This is the first book I’ve read by Blake Crouch, and if not for a friend’s recommendation plus an advance review copy, I’d have backed off from its melodramatic sci-fi blurb: “What if someone could rewrite your entire life?” Luckily, from my POV as a former science editor, Recursion is not about the ooh-scary possibility that “someone” could “rewrite” your life. Crouch explores a much more plausible (and therefore scarier) scenario: since past, present, and future all coexist, and arguably are defined by human memories rather than that amorphous concept/entity “time,” a tech genius whose mother suffers from Alzheimer’s could find out how to shift time back, or shift back in time, to alleviate her suffering.
We know from sci-fi’s long history that tweaking time always creates deadly ripples, enabling Crouch to open this book with a dramatic human crisis. Police Detective Barry Sutton confronts a suicidal woman who’s just discovered that her happy memories of a full life are false, and she can’t live with the grim, empty reality that’s replaced them. Barry has his own human drama to cope with, and it propels him to investigate the woman’s impossible story. Meanwhile, scientist Helena Smith is offered a Faustian bargain she can’t refuse, with consequences that set her and Barry on a collision course.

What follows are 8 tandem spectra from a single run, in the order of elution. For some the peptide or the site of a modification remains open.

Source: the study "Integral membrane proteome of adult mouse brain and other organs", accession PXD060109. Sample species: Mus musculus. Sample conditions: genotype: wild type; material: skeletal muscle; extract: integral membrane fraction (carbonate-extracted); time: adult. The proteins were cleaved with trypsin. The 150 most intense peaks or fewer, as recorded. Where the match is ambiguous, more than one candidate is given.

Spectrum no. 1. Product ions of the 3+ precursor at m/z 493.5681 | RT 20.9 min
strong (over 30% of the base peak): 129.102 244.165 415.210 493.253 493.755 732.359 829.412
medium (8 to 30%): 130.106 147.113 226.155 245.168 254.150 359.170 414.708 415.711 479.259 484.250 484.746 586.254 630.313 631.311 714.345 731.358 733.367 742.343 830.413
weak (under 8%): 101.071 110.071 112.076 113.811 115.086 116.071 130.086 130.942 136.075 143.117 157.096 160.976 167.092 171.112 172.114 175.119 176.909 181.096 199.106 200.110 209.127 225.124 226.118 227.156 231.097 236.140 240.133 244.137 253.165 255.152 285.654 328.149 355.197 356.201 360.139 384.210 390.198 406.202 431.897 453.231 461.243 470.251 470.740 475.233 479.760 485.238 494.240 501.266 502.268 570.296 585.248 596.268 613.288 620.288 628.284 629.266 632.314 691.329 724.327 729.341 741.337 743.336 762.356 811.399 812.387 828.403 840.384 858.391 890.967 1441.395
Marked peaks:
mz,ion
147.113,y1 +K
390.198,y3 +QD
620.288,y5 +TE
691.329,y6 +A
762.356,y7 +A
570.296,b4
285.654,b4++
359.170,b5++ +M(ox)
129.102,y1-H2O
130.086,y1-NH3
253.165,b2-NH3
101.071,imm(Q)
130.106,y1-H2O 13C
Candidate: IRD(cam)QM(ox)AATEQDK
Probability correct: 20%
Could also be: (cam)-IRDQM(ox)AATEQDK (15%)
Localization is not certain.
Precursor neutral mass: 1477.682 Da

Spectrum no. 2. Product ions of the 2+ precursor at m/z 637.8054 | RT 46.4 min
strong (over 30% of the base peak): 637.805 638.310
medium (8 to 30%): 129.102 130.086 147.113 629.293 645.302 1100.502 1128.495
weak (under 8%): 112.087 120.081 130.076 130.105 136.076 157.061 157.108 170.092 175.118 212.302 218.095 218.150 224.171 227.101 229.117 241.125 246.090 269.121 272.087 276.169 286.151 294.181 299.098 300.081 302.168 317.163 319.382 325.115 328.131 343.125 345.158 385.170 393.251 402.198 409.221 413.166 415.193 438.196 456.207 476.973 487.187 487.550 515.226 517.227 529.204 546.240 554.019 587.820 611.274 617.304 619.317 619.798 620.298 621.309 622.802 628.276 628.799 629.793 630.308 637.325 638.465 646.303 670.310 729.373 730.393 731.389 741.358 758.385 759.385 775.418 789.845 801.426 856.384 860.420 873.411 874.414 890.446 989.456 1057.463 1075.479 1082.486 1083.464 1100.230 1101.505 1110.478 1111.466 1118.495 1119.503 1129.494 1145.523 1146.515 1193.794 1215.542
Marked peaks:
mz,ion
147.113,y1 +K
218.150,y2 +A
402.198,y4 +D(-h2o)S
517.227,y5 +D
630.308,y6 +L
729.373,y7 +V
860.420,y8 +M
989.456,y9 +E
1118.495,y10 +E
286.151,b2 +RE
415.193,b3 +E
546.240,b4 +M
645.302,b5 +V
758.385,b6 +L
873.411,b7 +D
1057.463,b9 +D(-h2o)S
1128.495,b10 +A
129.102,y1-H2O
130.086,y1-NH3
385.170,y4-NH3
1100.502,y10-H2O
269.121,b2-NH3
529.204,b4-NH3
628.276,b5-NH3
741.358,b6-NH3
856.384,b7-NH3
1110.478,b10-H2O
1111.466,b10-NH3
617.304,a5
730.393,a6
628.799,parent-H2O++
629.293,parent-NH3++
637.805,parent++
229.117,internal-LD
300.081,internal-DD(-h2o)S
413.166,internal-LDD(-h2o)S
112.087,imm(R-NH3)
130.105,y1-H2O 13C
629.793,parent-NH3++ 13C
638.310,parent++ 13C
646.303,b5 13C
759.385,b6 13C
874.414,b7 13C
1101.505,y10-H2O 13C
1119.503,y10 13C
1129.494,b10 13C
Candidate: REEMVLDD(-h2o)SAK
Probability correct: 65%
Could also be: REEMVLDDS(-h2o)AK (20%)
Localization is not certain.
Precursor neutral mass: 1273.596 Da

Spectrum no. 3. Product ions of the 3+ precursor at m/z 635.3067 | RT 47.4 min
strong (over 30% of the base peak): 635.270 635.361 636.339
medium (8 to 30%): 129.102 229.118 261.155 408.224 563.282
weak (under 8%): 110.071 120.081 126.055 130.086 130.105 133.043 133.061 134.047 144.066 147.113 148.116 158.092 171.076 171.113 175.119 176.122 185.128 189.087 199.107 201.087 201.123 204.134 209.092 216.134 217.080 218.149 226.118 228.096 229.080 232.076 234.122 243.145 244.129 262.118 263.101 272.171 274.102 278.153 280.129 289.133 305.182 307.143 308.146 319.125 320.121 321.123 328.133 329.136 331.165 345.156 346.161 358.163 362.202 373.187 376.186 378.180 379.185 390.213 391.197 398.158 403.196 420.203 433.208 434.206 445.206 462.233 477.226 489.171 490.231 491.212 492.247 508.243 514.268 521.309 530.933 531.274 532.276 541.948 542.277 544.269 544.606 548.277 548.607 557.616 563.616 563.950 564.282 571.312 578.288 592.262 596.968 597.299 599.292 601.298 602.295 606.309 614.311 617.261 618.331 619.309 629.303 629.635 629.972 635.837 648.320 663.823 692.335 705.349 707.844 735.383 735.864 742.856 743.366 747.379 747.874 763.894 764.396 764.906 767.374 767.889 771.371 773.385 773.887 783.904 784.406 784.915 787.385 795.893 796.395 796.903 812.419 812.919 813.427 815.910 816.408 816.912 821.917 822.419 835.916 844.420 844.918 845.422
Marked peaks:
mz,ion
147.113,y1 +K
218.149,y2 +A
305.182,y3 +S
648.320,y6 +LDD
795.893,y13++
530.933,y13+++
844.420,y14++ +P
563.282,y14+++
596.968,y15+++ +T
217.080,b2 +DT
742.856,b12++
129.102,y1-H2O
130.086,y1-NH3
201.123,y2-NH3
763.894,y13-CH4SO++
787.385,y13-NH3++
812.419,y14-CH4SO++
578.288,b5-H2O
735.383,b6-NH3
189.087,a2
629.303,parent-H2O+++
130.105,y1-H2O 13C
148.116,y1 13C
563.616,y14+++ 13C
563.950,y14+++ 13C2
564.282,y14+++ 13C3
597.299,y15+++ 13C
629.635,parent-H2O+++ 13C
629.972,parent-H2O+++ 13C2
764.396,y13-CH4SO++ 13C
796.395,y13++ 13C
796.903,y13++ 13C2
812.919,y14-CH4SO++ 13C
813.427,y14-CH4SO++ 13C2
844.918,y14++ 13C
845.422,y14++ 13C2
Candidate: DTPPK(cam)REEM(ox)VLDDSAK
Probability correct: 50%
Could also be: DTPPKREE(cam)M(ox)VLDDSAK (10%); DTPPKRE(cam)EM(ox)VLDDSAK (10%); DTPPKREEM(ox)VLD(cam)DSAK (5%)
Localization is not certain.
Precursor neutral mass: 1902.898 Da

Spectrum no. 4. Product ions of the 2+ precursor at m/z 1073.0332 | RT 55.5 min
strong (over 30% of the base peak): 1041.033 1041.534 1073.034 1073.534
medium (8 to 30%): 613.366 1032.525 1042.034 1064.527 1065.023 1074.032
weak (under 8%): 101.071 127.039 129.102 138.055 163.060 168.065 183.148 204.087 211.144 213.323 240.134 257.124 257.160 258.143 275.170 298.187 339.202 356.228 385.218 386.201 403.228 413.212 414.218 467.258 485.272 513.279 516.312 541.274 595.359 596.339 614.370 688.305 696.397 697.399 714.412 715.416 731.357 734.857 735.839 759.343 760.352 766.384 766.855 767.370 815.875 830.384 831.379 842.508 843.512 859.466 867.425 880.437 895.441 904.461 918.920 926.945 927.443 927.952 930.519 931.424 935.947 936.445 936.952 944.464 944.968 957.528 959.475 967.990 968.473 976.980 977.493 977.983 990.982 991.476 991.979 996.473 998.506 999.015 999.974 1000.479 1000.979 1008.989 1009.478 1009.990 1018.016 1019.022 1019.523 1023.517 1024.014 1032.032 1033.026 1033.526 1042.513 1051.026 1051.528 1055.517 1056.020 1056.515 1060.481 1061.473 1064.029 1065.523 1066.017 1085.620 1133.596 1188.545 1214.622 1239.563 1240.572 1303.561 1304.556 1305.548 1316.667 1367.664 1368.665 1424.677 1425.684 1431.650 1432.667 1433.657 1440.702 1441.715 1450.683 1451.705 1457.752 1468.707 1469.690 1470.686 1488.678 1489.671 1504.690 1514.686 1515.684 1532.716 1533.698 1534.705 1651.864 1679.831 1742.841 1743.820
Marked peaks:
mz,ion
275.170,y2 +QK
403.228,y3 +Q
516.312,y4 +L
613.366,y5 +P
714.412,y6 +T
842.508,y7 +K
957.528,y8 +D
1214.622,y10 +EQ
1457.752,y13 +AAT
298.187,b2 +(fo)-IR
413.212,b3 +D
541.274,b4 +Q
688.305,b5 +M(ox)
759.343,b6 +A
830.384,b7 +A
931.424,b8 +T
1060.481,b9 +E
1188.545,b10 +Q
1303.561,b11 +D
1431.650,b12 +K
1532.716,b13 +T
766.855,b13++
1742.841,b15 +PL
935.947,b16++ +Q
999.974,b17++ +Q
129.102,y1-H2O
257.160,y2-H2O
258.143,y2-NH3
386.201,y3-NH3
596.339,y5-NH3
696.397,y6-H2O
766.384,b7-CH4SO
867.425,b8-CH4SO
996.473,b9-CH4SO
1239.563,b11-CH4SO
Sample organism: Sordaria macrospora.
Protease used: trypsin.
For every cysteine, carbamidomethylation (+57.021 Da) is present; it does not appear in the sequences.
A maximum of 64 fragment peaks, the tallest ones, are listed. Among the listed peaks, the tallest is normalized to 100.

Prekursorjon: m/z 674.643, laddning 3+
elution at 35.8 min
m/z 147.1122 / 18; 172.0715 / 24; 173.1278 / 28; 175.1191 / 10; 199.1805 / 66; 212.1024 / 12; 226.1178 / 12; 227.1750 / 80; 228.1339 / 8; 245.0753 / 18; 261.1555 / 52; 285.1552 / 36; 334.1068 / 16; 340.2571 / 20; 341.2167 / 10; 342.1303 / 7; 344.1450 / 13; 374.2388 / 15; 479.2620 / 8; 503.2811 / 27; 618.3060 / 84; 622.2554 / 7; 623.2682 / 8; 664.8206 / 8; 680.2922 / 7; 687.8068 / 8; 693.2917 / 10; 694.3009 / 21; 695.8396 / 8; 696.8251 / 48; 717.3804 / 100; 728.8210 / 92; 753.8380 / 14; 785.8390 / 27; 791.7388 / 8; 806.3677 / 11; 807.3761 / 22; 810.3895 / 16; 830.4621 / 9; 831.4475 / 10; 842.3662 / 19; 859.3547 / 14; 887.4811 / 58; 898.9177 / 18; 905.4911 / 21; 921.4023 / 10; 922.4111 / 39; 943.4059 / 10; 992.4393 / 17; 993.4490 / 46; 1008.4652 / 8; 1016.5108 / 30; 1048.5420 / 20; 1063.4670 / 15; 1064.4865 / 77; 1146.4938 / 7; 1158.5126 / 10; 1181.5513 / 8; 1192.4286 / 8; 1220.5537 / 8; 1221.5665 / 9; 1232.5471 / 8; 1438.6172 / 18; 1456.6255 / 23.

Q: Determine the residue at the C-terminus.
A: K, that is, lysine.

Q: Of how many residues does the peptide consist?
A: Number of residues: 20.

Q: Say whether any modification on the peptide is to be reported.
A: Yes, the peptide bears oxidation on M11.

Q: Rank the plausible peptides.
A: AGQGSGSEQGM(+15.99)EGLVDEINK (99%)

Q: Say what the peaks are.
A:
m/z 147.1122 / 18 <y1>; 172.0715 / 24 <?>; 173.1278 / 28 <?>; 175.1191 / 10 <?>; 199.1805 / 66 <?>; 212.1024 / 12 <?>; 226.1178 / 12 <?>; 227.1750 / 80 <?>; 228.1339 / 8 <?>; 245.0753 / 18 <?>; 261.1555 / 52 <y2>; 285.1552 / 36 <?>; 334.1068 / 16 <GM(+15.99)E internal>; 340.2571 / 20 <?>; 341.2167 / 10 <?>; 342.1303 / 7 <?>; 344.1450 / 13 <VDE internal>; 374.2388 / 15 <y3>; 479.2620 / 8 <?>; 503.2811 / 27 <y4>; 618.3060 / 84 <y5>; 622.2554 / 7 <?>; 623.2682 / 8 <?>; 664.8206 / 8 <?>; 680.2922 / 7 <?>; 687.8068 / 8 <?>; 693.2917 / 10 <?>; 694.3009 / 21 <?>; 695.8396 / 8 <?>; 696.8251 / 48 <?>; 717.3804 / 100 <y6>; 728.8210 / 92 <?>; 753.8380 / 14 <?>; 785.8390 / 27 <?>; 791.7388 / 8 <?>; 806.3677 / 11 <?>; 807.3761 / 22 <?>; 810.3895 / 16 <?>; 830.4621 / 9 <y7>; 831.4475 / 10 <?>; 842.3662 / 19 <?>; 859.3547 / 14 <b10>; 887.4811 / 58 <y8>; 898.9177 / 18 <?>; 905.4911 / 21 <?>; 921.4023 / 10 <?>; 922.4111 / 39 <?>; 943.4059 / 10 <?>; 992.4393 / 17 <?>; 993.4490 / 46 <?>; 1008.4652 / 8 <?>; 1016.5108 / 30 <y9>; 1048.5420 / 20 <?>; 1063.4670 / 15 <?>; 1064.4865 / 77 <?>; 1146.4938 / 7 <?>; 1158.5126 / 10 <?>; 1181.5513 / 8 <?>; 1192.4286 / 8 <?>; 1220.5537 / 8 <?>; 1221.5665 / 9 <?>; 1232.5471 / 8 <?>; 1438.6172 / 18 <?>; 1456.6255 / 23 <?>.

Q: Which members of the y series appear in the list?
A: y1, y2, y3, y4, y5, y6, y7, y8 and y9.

Told in the present tense, third person, Recursion quickly became so riveting I could hardly put it down. Its fast-paced interwoven story lines are all the more poignant if you have, or know anyone who has, difficulties with memory. I just finished reading it, but it will be a while before I stop thinking about it.